...one of the most highly
regarded and expertly designed C++ library projects in the
world.

— Herb Sutter and Andrei
Alexandrescu, C++
Coding Standards

#include <boost/math/special_functions/ellint_3.hpp>

namespace boost { namespace math { template <class T1, class T2, class T3>calculated-result-typeellint_3(T1 k, T2 n, T3 phi); template <class T1, class T2, class T3, class Policy>calculated-result-typeellint_3(T1 k, T2 n, T3 phi, const Policy&); template <class T1, class T2>calculated-result-typeellint_3(T1 k, T2 n); template <class T1, class T2, class Policy>calculated-result-typeellint_3(T1 k, T2 n, const Policy&); }} // namespaces

These two functions evaluate the incomplete elliptic integral of the third
kind *Π(n, φ, k)* and its complete counterpart *Π(n,
k) = E(n, π/2, k)*.

The return type of these functions is computed using the *result
type calculation rules* when the arguments are of different
types: when they are the same type then the result is the same type as the
arguments.

template <class T1, class T2, class T3>calculated-result-typeellint_3(T1 k, T2 n, T3 phi); template <class T1, class T2, class T3, class Policy>calculated-result-typeellint_3(T1 k, T2 n, T3 phi, const Policy&);

Returns the incomplete elliptic integral of the third kind *Π(n,
φ, k)*:

Requires *-1 <= k <= 1* and *n < 1/sin ^{2}(φ)*,
otherwise returns the result of domain_error
(outside this range the result would be complex).

The final Policy argument is optional and can be used to control the behaviour of the function: how it handles errors, what level of precision to use etc. Refer to the policy documentation for more details.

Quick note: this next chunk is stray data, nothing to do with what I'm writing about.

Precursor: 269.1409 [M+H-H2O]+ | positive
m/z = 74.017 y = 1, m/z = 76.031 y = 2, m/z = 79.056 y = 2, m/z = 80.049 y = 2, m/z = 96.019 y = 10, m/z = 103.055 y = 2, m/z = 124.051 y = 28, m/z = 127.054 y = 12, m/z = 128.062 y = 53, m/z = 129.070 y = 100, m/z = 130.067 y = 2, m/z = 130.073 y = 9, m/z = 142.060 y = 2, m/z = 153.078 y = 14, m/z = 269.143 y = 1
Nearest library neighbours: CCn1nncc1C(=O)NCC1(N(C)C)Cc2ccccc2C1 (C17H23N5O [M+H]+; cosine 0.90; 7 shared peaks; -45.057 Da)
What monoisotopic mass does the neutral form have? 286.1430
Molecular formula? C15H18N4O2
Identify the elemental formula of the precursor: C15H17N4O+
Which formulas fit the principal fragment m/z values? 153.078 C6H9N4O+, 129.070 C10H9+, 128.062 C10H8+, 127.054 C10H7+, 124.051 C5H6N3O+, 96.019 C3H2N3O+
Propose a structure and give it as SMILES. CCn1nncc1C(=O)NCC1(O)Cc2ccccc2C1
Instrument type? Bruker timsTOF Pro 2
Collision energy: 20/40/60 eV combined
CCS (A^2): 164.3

template <class T1, class T2>calculated-result-typeellint_3(T1 k, T2 n); template <class T1, class T2, class Policy>calculated-result-typeellint_3(T1 k, T2 n, const Policy&);

Returns the complete elliptic integral of the first kind *Π(n, k)*:

Requires *-1 <= k <= 1* and *n < 1*,
otherwise returns the result of domain_error
(outside this range the result would be complex).

The final Policy argument is optional and can be used to control the behaviour of the function: how it handles errors, what level of precision to use etc. Refer to the policy documentation for more details.

These functions are computed using only basic arithmetic operations, so there isn't much variation in accuracy over differing platforms. Note that only results for the widest floating point type on the system are given as narrower types have effectively zero error. All values are relative errors in units of epsilon.

**Table 6.28. Errors Rates in the Elliptic Integrals of the Third Kind**

Significand Size |
Platform and Compiler |
Π(n, φ, k) |
Π(n, k) |
---|---|---|---|

53 |
Win32 / Visual C++ 8.0 |
Peak=29 Mean=2.2 |
Peak=3 Mean=0.8 |

64 |
Red Hat Linux / G++ 3.4 |
Peak=14 Mean=1.3 |
Peak=2.3 Mean=0.8 |

113 |
HP-UX / HP aCC 6 |
Peak=10 Mean=1.4 |
Peak=4.2 Mean=1.1 |

The tests use a mixture of spot test values calculated using the online calculator at functions.wolfram.com, and random test data generated using NTL::RR at 1000-bit precision and this implementation.

The implementation for Π(n, φ, k) first siphons off the special cases:

*Π(0, φ, k) = F(φ, k)*

*Π(n, π/2, k) = Π(n, k)*

and

Then if n < 0 the relations (A&S 17.7.15/16):

are used to shift *n* to the range [0, 1].

Then the relations:

*Π(n, -φ, k) = -Π(n, φ, k)*

*Π(n, φ+mπ, k) = Π(n, φ, k) + 2mΠ(n, k) ; n <= 1*

*Π(n, φ+mπ, k) = Π(n, φ, k) ; n > 1* ^{}[1]

are used to move φ to the range [0, π/2].

The functions are then implemented in terms of Carlson's integrals using the relations:

and

^{[1] }
I haven't been able to find a literature reference for this relation, but
it appears to be the convention used by Mathematica. Intuitively the first
*2 * m * Π(n, k)* terms cancel out as the derivative
alternates between +∞ and -∞.